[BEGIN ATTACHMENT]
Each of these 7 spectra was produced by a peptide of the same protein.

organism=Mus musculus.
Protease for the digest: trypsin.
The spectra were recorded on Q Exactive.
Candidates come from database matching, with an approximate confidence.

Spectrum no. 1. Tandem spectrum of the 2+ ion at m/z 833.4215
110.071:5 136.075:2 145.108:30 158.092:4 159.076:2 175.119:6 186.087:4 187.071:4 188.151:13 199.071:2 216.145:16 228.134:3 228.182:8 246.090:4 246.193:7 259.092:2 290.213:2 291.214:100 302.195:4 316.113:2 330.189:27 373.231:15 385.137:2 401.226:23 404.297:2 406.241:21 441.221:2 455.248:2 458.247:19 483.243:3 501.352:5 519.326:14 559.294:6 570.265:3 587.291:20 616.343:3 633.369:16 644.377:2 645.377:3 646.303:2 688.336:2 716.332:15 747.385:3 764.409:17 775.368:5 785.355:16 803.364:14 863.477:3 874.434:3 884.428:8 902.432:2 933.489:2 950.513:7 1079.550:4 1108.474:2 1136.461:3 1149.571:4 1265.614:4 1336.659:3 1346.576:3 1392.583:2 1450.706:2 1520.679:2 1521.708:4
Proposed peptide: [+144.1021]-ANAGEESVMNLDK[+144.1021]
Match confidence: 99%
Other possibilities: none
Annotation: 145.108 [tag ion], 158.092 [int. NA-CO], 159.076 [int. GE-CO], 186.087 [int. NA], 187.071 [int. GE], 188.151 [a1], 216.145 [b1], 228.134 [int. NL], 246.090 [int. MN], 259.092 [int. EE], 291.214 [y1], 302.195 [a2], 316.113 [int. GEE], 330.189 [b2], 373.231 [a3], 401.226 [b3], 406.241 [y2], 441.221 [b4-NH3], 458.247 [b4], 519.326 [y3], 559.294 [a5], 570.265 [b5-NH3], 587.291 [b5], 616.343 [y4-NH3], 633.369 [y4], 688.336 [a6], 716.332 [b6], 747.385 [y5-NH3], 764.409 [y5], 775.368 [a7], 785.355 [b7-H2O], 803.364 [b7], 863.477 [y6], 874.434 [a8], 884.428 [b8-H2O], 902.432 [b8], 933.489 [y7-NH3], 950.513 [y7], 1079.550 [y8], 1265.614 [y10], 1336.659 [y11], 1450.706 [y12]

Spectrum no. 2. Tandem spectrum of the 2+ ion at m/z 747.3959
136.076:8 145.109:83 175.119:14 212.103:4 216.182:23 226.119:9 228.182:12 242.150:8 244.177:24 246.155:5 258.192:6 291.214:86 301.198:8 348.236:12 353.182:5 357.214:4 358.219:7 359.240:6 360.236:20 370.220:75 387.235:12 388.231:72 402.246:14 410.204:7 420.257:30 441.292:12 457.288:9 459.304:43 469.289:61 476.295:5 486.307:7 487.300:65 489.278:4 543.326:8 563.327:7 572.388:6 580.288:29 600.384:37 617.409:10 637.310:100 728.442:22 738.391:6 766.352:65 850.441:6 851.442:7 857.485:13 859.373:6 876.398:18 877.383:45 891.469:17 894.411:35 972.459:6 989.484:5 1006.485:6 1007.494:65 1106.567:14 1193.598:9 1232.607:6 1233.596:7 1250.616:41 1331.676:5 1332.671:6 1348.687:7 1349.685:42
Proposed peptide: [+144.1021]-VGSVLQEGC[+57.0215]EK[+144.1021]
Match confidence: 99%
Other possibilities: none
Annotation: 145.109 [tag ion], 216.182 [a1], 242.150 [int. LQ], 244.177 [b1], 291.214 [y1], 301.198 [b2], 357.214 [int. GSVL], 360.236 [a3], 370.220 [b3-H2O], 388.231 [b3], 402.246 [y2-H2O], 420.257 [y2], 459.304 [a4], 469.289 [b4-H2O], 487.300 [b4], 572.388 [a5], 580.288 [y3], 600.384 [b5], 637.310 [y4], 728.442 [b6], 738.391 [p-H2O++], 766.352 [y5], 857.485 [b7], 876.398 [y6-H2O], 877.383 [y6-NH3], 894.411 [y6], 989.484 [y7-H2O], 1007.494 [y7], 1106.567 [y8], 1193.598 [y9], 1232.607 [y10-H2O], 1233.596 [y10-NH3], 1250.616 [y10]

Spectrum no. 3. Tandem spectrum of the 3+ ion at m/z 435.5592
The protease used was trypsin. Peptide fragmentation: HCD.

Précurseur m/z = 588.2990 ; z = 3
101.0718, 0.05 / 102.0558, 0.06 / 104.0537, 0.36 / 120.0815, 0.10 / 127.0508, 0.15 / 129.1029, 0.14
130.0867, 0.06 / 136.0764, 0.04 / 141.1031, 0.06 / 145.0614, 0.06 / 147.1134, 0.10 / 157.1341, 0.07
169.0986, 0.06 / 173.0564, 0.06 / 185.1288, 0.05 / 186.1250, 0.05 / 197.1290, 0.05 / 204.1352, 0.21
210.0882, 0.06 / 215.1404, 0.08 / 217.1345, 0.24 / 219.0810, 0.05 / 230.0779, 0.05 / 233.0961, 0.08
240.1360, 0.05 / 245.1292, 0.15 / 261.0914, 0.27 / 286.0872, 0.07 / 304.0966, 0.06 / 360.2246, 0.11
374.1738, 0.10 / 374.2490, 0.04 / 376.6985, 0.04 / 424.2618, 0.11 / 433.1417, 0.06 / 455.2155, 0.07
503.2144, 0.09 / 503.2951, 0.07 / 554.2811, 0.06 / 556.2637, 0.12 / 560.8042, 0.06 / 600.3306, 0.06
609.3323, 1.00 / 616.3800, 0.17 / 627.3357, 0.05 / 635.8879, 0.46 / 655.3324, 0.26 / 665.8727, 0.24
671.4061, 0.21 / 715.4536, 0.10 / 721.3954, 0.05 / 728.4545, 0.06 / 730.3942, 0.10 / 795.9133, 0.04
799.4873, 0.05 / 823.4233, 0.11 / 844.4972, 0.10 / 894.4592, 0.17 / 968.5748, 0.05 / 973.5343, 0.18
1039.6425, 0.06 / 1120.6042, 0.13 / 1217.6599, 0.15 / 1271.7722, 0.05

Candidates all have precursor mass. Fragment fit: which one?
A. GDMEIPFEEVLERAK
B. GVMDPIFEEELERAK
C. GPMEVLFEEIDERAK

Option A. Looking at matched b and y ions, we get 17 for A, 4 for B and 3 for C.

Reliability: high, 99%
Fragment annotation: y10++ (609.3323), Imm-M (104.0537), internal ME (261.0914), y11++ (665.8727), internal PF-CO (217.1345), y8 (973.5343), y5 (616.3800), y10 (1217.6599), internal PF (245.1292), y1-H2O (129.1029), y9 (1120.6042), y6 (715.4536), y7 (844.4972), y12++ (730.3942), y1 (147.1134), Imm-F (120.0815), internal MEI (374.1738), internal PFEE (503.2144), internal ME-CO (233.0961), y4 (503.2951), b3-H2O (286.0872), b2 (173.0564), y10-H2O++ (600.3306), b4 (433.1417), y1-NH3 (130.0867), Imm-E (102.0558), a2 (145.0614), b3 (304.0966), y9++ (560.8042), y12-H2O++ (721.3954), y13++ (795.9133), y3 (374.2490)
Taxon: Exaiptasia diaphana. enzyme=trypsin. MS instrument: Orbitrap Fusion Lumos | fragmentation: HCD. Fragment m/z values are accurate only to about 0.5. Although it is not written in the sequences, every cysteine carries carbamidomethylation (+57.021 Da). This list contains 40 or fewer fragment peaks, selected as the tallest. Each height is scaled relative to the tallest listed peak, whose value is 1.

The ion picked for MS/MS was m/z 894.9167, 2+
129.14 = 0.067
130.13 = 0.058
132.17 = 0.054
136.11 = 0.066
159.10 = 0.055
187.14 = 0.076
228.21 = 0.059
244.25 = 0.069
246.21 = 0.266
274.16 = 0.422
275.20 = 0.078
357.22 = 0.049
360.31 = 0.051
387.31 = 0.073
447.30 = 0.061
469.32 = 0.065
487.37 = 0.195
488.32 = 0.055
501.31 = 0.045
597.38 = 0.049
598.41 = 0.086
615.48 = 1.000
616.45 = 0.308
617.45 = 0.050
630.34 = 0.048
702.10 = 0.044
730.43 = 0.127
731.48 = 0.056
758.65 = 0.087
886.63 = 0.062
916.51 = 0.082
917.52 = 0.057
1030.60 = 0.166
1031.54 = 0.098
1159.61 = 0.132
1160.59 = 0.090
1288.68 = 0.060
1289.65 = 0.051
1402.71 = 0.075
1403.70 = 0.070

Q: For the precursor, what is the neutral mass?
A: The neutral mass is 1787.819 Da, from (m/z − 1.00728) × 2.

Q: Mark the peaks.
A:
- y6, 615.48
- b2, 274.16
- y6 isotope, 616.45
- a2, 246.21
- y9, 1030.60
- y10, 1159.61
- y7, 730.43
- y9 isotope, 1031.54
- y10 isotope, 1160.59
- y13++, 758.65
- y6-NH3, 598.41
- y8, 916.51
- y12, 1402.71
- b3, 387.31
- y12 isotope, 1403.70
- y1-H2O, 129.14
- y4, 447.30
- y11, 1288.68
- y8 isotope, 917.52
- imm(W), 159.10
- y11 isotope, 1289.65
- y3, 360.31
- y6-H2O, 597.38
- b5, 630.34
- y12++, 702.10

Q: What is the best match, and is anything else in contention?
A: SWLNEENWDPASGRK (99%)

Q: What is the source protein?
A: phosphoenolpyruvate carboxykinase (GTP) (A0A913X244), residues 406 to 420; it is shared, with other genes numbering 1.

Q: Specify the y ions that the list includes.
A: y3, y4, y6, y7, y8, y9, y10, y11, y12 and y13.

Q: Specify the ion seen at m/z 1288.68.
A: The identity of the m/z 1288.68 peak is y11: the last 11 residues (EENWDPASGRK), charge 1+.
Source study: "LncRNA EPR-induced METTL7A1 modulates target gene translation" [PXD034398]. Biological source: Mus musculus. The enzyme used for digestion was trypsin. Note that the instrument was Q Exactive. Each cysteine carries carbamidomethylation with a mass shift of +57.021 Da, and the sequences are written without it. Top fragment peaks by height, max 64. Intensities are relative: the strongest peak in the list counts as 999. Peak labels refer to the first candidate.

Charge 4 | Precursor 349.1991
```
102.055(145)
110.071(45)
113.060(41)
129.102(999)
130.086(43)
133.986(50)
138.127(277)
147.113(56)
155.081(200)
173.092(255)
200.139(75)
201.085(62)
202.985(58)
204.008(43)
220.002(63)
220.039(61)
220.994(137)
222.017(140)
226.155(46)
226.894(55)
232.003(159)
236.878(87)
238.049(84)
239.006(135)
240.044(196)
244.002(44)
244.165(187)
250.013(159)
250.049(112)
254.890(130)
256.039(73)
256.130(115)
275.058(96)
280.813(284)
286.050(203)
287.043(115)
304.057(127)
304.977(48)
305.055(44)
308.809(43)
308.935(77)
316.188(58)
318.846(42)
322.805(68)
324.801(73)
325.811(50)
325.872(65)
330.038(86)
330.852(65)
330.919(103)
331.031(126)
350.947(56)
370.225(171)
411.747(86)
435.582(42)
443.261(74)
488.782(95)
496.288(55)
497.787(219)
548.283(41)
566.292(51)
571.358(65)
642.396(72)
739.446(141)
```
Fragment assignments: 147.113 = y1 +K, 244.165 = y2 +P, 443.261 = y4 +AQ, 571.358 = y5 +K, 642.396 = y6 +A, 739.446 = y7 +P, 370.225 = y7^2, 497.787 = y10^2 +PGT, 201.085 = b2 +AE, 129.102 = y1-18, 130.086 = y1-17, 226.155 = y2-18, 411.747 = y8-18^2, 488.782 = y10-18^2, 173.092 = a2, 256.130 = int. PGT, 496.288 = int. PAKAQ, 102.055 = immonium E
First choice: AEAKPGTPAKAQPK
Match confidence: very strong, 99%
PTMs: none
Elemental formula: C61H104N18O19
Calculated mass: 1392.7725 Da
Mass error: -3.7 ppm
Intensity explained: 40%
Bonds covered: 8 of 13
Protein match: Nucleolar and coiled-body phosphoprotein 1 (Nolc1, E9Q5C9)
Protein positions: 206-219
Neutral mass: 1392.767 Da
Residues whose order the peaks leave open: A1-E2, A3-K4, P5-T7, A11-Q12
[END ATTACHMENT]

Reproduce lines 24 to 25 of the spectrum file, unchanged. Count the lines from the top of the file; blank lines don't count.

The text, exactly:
210.0882, 0.06 / 215.1404, 0.08 / 217.1345, 0.24 / 219.0810, 0.05 / 230.0779, 0.05 / 233.0961, 0.08
240.1360, 0.05 / 245.1292, 0.15 / 261.0914, 0.27 / 286.0872, 0.07 / 304.0966, 0.06 / 360.2246, 0.11